Changes in political and funding circumstances stemming from the ongoing “Reducing Emissions from Deforestation and Forest Degradation” REDD-plus mechanism for action against global warming have encouraged some concerned people to increase momentum for tackling the non-forest sector measures that are the most troublesome and important matters related to improving tropical forest management. Some studies have already unraveled which policies give rise to deforestation. However, few studies have clarified specific processes to protect forests from destructive policies, despite the significance of such structural analyses to the REDD-plus mechanism. By taking various processes related to Thai mangrove area dynamics as a clue, this study aims to show what helps to protect tropical forests, particularly in developing countries, from devastating policies. A recent article [Gregorio et al. 2012] mentioned common situations and challenges in seven countries that had made efforts to introduce REDD-plus mechanisms. The article pointed out that a high dependence of economic development on unsustainable exploitation of natural resources is deeply engrained in politico-economic structures of the seven countries, and that preconditions need to overcome such hurdles. These include the relative autonomy of nation states from key interests that drive deforestation and the presence of new coalitions that call for transformational change. Through a review of policy and institutional developments relevant to Thai mangrove areas and examination of their structural triggers, this study illustrates some indicative examples leading to the satisfaction of the preconditions above.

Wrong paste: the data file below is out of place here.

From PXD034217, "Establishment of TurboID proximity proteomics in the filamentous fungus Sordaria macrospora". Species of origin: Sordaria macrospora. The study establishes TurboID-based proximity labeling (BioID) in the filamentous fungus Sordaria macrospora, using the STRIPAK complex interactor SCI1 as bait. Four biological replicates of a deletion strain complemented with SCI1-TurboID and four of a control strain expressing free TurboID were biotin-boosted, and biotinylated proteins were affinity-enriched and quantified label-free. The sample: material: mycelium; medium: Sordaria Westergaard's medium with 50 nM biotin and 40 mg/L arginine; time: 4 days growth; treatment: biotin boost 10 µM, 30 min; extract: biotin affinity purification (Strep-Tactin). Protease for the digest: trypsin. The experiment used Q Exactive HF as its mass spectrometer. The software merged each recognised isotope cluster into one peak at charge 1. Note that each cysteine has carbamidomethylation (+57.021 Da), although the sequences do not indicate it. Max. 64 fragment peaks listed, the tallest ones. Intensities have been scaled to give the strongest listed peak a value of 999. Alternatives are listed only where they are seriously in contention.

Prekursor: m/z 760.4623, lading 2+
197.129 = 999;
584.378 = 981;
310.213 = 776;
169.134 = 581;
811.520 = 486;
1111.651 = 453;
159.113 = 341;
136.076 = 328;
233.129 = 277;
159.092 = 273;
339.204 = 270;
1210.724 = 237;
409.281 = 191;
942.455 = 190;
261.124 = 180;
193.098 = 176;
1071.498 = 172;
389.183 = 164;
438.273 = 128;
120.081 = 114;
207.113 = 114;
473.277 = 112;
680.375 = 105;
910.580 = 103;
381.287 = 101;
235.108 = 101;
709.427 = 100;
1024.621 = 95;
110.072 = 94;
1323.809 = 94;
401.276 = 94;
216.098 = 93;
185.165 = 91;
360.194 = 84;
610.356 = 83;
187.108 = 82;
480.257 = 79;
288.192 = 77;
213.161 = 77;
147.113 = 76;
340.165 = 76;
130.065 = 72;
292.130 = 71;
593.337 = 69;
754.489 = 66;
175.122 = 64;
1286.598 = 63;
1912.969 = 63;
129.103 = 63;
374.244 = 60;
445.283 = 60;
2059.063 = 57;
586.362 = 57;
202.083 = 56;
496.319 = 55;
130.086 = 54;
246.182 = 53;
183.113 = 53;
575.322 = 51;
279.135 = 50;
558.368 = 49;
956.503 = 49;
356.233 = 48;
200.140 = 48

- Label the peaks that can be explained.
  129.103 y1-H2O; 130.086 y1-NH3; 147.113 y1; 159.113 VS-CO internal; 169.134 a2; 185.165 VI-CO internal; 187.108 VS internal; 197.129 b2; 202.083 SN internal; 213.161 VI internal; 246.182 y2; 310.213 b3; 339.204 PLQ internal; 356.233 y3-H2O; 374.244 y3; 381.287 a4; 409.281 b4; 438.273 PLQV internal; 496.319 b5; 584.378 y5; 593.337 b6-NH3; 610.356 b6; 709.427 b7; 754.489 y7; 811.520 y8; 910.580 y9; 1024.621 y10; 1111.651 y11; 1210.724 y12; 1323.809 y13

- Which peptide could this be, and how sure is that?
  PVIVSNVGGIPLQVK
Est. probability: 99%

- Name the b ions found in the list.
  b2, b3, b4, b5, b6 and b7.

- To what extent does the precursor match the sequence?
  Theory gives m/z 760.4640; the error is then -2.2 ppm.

Ge-tai is a famous Chinese singing show performed in the 7th lunar month in Singapore and Malaysia generally. In addition to the 7th lunar month, it is also performed on other days through the year. The languages used on the stage are not only Mandarin but also other dialects such as Hokkien and Teochow. Why does Ge-tai in Singapore have many variations? This paper will show that Ge-tai stages emerged from the links that start with certain images of the 7th lunar month. All of the examples in this paper have happened on different occasions. The details show a chain of images of hungry ghosts, dead souls, death, netherworld deities, temples, heavenly gods, and entertainment. Moreover, it will be clarified that Ge-tai that emerged as a lively phenomenon in the public arena is an aggregation of problems such as sickness, social troubles, the aged, death and religion, language/dialects, education, culture and the generation gap.